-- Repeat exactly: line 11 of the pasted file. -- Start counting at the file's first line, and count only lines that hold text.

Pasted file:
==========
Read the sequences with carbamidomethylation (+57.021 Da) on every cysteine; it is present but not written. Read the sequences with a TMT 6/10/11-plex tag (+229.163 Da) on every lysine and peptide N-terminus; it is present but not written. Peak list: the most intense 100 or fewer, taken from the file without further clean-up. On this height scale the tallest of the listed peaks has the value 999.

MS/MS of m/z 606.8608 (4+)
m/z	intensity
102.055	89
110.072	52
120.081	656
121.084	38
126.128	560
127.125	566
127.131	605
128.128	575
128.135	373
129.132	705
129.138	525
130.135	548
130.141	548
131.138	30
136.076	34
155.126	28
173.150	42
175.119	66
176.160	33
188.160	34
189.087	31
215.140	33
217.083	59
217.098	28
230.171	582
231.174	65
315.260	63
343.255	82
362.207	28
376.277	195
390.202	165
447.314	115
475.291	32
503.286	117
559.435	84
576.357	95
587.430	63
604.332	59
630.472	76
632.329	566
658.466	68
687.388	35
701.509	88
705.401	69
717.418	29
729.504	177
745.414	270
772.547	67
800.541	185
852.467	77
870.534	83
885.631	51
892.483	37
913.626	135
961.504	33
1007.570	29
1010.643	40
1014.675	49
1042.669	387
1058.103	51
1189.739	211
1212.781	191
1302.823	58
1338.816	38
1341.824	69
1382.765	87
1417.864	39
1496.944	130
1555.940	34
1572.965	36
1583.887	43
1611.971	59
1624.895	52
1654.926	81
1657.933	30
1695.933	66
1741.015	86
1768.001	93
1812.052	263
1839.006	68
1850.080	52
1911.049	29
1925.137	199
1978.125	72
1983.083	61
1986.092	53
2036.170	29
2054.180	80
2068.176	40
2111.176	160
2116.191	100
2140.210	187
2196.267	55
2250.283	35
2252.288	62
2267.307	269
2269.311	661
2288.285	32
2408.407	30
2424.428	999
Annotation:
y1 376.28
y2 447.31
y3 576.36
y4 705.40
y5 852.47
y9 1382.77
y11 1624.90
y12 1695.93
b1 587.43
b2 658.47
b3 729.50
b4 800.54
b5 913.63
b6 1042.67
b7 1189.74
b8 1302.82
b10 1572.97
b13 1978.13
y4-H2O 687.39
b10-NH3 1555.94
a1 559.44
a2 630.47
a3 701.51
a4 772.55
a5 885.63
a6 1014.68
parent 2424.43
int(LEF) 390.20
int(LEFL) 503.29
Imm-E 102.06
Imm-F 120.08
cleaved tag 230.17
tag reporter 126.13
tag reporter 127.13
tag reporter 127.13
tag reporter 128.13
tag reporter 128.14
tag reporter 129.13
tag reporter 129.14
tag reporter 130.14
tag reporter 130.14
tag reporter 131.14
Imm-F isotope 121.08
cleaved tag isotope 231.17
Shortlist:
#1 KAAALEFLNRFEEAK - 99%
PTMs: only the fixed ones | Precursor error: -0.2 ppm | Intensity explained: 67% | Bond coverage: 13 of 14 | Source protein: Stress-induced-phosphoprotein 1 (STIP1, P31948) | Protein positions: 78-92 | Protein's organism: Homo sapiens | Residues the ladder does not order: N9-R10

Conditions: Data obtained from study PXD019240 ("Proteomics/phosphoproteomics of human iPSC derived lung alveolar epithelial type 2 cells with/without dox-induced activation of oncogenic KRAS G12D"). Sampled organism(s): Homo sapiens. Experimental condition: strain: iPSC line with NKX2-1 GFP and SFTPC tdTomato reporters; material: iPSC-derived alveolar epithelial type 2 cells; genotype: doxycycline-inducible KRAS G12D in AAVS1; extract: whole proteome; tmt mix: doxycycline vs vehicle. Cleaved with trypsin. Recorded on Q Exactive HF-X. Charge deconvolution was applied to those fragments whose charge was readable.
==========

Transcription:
128.128	575